I have been fascinated with Internet business since I started working in it, late last century. Reading timely books on the subject and then seeing what transpired today is a wonderful mind-stretching exercise. Sure, stories like the DEC chairman who in 1978 said 'I see no reason why people would want computers in their homes' are comical to read, but they are simple business strategy commentaries. The Internet - and the changes it forced on business, and how business adapted to that change - will be the topic of business books for centuries.
I have always been enthralled with the music industry and their response to the inevitable - downloadable songs. As we all know (circa 1995), you would pay $18 for a CD with 15 songs on it, and the recording industry was super-happy. Getting you to pay for 14 rotten songs and one or two good ones for $18 was an excellent model, since they controlled it. However it was hit by a sea-change in 1998.
They did everything they could to stop it, but the power of the consumer and the change in deliverable made this a futile pursuit. Several years after this occurred, the industry read the writing on the wall, but it was simply too late. Steve Jobs, and others, reaped the windfall.
I had a fun time reading similar about racing. I have long watched Betfair fill a consumers need with laser-like execution, fixed pricing, technological development and innovation and lower prices, since about 2001. When I first mentioned it to someone in racing, the conversation was short; "they are pirates and must be stopped". It was, in effect, the exact same conversation Steve Gordon had with Sony Music, as detailed in his book The Future of the Music Business: How to Succeed With the New Digital Technologies.
I glanced back and re-read an article, first published in 2004 in a gambling magazine, about "Racings Response to Betting Exchanges". It is a real eye-opener, because everything in the article is now considered common sense. However, what I find even more interesting (some would say disturbing) is that now - six full years later - we are still talking about the same things, like they are somehow even debatable.
Santayana said "Those who cannot remember the past are condemned to repeat it." We see that each day in our sport it seems.
For a copy of the article, which I think anyone with even a cursory interest in racing and the Internet, should enjoy, it's here. Again, it is from way back in 2004.
Some quick highlights:
We live in a cocoon, but this is not only about us.
** "Internet-related technological change isn’t some isolated one-off phenomenon that affects just the racing industry. The Internet is realizing its promise: it is wringing inefficiencies out of industries across the economy, lowering consumer prices for goods and services through more perfect information."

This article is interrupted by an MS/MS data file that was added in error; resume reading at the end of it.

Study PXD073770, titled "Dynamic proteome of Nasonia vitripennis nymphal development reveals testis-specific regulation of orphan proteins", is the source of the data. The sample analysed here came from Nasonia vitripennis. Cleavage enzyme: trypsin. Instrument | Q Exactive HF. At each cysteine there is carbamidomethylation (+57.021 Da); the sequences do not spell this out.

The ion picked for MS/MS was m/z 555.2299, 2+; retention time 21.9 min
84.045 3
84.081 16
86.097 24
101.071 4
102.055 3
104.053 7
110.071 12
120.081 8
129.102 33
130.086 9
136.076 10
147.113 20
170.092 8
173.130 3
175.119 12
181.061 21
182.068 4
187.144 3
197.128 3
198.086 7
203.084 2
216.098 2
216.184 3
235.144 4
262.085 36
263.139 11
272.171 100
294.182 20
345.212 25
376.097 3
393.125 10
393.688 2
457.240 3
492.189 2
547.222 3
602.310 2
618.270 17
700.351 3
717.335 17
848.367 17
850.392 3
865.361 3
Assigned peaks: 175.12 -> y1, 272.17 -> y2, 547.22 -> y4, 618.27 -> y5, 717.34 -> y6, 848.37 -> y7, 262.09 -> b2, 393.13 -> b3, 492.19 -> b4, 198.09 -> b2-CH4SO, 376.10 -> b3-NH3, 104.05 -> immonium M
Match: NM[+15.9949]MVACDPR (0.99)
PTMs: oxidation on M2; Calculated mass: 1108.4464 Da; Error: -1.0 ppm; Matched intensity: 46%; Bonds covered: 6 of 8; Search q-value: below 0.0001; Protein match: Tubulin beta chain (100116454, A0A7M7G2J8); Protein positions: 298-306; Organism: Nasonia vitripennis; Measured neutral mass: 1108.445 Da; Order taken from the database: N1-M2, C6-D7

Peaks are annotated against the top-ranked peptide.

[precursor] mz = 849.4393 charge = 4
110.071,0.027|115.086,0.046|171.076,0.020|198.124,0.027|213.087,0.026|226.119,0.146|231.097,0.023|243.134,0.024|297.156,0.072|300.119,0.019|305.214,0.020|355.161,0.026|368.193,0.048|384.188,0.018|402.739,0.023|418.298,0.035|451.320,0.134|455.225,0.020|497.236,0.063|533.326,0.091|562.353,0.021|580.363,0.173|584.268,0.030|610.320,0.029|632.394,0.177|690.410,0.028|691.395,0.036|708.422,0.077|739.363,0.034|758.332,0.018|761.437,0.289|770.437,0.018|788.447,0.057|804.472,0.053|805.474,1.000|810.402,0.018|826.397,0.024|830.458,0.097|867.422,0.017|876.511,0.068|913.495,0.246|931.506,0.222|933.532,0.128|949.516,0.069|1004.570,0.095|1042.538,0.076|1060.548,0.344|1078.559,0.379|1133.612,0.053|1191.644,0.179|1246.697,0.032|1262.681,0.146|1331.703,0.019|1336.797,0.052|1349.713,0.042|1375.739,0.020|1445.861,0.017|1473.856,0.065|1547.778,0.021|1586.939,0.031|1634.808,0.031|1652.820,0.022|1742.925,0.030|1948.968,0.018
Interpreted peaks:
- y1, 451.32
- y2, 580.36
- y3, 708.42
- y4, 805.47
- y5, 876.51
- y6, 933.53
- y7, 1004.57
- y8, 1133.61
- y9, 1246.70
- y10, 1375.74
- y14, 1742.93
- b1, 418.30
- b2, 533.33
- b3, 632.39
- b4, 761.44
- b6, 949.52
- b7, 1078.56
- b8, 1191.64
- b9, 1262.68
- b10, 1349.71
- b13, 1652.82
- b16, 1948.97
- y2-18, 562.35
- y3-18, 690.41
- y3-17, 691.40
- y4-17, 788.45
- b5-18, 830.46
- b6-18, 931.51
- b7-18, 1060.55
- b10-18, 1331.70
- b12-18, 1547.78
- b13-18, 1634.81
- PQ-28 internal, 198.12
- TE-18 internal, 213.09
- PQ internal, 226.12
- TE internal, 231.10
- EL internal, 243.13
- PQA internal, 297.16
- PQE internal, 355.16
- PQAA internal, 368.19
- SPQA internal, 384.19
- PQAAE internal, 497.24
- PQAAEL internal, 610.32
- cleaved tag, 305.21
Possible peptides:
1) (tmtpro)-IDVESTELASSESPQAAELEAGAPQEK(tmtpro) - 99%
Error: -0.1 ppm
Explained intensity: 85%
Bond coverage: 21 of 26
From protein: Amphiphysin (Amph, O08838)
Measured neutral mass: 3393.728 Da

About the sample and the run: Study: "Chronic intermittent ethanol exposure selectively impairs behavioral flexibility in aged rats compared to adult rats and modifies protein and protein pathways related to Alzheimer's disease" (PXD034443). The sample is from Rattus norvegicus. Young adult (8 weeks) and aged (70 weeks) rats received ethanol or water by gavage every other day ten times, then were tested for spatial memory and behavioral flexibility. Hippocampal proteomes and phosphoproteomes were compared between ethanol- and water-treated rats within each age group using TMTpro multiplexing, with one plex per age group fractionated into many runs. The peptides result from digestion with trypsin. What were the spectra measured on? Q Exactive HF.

Would you believe Wifi wanted to be blocked and licensed too? Have you been to a coffee shop lately?
** "This, too, is probably in its early stages. Wi-Fi- yet another technological innovation-lets consumers bypass cable modems and DSL and get high speed connections just about anywhere–in many cases for free.
Does that sound like file sharing? It should. A couple of weeks ago Verizon lobbied Pennsylvania’s legislature into passing a law that would prevent Philadelphia from creating free or nominal cost Wi-Fi access points everywhere in the city–which would pretty much invalidate Verizon’s DSL service business model in Philadelphia."
Low prices, which we all have taken advantage of each day when we buy things on the net, is not just for those items; it's for racing too.
** "You will also find lower prices. Much lower prices. Betfair’s business model derives revenue from a commission on the peer-to-peer bets it matches: this commission seems to range from 7% to 9%. That is, of course, very much lower than the north-of-20% takeout that is commonly deducted from pari-mutuel wagers in the United States. Serious horseplayers are among the most price-sensitive consumers of any kind in any industry, and Betfair’s pricing is irresistible. Offshore betting services and rebate shops also offer lower prices, of course. Downward pressure on the price of betting horses is a structural change in racing’s market environment; betting exchanges contribute to this pressure but it would exist even if the exchanges shut down tomorrow."
More at link
I truly believe our business is going to be written about for many years, and we will be studied in business classes over and over again. Unfortunately, I feel it will be for all the wrong reasons.